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Why spring break beachgoers should be aware of the Portuguese man-of-war

The creatures and their lengthy tentacles can sting — even after they're dead. In parts of the U.S, the creatures are creating a beach bummer for some spring breakers.
/ Source: TODAY

Beachgoers may find an unwelcome guest while taking a dip this spring and summer. The Portuguese man-of-war is a shiny creature resembling a balloon that can cause quite a bit of pain, thanks to its toxin-filled tentacles.

“Portuguese man of war are pretty terrible. They are very, very painful,” University of South Carolina Beaufort professor of biology Dr. Joe Staton told TODAY.

Staton also noted that the creatures can wash up on shore because of shifting wind patterns. That can be problematic because their tentacles, which can drop 165 feet below the surface, are capable of stinging even after they’ve died and washed ashore.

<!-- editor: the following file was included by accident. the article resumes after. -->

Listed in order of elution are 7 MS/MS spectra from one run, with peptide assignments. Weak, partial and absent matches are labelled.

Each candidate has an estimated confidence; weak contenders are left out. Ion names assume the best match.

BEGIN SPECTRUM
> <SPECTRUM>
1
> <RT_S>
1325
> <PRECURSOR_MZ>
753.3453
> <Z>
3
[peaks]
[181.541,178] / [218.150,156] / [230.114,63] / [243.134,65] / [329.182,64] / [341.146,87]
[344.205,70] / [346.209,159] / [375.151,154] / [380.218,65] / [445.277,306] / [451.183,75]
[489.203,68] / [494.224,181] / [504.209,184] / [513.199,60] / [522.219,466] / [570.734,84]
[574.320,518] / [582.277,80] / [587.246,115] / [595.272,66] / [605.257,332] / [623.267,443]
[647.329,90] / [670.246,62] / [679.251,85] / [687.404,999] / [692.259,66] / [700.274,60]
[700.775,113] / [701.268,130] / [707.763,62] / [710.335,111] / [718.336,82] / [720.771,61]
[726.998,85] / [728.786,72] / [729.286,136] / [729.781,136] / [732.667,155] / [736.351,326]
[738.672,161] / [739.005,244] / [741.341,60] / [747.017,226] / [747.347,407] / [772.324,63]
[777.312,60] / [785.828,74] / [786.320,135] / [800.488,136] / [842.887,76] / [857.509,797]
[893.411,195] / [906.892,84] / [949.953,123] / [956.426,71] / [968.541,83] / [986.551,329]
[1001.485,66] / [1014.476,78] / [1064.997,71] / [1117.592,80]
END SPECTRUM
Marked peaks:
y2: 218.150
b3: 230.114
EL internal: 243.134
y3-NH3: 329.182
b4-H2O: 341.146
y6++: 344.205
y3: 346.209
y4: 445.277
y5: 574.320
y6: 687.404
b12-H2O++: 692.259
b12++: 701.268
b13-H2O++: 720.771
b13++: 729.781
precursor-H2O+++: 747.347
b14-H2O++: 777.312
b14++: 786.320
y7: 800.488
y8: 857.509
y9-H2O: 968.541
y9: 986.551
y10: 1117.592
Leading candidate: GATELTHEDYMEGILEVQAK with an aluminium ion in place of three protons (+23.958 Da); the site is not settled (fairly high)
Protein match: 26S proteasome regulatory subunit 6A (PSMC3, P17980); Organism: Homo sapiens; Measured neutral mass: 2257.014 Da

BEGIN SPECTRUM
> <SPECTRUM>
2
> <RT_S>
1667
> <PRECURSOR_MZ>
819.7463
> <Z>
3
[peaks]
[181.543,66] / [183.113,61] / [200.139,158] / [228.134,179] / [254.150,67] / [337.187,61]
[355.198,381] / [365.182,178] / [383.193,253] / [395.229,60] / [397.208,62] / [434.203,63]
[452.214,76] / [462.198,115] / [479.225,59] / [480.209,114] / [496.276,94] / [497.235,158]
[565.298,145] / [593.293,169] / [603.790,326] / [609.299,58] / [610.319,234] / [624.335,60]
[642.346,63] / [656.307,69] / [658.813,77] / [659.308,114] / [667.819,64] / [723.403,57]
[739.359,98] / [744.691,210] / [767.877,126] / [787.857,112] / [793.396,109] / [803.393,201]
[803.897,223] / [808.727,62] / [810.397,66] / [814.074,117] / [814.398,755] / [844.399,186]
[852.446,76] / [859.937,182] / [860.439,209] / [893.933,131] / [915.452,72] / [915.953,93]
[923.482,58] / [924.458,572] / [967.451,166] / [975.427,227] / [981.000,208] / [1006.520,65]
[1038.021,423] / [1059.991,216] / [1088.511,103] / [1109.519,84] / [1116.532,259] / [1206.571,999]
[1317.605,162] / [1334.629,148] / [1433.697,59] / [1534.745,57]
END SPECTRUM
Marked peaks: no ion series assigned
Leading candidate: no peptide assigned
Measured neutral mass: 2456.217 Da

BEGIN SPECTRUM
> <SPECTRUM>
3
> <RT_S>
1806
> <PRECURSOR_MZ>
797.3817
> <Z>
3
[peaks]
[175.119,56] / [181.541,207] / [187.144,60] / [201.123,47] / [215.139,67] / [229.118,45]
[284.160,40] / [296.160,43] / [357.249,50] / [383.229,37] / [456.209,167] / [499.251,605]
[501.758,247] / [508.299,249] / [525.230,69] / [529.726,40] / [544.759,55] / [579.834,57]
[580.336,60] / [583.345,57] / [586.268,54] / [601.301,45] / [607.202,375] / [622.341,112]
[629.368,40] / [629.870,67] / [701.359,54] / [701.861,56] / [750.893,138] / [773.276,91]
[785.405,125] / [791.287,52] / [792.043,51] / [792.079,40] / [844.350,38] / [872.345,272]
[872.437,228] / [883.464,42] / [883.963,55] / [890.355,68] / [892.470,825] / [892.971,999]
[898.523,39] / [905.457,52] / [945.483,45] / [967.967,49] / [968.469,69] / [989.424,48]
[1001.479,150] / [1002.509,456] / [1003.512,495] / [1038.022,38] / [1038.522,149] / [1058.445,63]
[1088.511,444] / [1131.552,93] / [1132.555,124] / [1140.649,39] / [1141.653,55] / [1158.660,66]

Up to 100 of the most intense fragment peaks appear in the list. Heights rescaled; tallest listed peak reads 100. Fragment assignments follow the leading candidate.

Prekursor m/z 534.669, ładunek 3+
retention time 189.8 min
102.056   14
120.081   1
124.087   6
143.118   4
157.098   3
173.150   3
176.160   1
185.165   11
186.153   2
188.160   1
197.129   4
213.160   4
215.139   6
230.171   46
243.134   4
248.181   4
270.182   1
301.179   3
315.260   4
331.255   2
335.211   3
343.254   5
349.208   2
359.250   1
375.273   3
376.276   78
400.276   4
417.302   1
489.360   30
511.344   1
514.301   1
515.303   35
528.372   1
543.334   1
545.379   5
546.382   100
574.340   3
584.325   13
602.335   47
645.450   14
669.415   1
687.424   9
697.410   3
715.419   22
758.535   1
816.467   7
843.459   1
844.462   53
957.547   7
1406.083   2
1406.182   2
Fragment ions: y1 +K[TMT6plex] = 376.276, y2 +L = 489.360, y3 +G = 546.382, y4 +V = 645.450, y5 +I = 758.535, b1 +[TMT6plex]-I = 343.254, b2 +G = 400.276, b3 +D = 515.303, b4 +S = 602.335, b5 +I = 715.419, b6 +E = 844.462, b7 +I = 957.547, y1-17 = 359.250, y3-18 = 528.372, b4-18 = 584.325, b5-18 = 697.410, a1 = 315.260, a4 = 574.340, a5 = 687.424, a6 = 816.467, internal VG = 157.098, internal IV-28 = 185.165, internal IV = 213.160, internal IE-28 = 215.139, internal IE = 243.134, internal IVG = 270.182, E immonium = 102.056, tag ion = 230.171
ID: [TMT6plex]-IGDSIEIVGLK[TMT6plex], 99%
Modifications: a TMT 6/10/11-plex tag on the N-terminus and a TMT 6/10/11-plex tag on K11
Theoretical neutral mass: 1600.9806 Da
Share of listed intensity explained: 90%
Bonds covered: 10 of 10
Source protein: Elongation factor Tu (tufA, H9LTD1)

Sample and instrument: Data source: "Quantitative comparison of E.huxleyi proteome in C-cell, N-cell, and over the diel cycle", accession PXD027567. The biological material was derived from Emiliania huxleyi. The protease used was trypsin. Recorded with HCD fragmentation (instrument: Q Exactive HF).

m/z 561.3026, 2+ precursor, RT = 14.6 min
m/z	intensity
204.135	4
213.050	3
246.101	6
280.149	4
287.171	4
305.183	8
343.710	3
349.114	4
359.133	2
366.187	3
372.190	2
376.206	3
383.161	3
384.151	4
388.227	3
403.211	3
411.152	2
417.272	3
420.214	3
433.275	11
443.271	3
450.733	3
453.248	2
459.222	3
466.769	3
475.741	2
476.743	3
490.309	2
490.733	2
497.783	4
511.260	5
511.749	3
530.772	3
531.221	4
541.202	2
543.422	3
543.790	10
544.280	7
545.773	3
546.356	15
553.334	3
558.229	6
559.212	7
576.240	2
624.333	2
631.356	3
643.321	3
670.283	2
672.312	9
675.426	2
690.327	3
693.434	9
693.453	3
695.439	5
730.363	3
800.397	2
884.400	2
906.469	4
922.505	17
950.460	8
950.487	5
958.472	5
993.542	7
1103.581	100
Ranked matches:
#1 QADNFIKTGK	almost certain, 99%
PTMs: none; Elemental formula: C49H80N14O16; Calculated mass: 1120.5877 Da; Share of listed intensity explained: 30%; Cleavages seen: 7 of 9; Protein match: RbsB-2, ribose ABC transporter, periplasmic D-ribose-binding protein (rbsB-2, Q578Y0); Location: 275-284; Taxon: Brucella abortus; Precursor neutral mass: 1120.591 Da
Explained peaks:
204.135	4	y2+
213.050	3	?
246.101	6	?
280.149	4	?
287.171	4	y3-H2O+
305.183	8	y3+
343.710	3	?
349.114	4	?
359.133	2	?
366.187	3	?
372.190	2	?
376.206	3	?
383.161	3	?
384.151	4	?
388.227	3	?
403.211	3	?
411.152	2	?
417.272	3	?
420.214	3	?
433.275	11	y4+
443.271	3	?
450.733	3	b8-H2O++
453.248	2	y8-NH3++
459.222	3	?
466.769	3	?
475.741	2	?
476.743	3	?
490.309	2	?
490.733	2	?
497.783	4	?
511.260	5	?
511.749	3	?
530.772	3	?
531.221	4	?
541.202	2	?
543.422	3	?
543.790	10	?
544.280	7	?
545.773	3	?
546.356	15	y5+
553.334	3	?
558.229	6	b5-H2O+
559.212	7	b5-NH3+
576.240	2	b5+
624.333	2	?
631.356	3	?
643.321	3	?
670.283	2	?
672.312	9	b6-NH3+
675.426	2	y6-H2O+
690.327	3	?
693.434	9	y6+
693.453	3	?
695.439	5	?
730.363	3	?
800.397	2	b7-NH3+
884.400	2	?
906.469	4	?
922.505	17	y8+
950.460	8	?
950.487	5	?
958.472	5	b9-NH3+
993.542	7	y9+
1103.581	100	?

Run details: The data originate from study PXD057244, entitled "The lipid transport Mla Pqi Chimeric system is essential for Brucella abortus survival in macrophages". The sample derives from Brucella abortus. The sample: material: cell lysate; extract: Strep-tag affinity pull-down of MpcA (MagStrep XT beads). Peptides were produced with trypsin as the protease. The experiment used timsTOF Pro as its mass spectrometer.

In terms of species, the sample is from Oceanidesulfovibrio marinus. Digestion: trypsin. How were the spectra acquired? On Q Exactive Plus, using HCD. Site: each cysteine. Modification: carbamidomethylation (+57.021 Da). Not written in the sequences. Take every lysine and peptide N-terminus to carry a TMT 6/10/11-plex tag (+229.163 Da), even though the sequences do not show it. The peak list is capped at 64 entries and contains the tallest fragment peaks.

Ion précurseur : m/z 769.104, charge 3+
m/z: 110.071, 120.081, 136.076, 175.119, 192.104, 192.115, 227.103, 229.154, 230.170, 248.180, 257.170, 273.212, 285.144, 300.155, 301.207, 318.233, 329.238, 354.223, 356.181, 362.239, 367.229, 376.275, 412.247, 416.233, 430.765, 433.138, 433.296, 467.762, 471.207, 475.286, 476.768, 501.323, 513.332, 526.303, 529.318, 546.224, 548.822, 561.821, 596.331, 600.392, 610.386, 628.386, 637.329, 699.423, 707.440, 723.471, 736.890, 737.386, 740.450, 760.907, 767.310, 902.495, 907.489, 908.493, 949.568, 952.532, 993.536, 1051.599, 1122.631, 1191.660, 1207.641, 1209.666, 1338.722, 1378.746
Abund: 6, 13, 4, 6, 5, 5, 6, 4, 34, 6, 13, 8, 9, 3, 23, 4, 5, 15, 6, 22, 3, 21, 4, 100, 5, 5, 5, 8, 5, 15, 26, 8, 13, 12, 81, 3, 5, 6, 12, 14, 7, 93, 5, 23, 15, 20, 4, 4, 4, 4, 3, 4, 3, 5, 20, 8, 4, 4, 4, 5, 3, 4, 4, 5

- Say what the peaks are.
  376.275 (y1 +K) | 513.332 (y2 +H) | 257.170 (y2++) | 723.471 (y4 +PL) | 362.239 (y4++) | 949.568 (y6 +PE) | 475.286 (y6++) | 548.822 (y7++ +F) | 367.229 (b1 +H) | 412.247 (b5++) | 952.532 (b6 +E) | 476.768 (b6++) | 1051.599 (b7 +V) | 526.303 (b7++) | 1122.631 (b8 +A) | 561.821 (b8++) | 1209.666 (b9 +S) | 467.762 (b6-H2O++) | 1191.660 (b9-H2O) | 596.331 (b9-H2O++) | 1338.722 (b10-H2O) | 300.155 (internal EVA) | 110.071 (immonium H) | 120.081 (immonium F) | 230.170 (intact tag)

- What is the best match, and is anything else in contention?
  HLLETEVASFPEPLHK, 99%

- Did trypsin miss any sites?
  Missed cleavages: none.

Portuguese Man of War, Physalia physalis, Azores, Atlantic Ocean, Portugal
The Portuguese man-of-war is armed with tentacles that can sting and cause excruciating pain.Reinhard Dirscherl / ullstein bild via Getty Images

Hannah Almanzar, 20, is a college student who was stung while on spring break in Florida. After going in the water, she felt something pinch her chest, and then the pain got worse.

“I thought, at first, it was just like my bathing suit,” she told TODAY. “And then I felt it was just like kind of like burning everywhere else.”

Almanzar went to an emergency room, where she received an injection of anti-inflammatory medicine to help her deal with the pain.

“I kind of thought for a moment that I’m like either was going to die or was going to be close to it just because of how bad the pain was, because I've never felt anything like that,” she said.

A sting from the Portuguese man-of-war is rarely fatal, according to the National Ocean Service. The creatures reside in tropical waters year-round, but tend to be found in coastal waters in the spring and summer seasons.

If you do get stung, experts recommend a few tips:

  • Spray or pour vinegar on the wound to neutralize the venom.
  • Don't touch the spot with your hands; instead, scrape the skin with an object like a credit card to get rid of any residue.

Soaking the affected area with hot water can help remove toxins.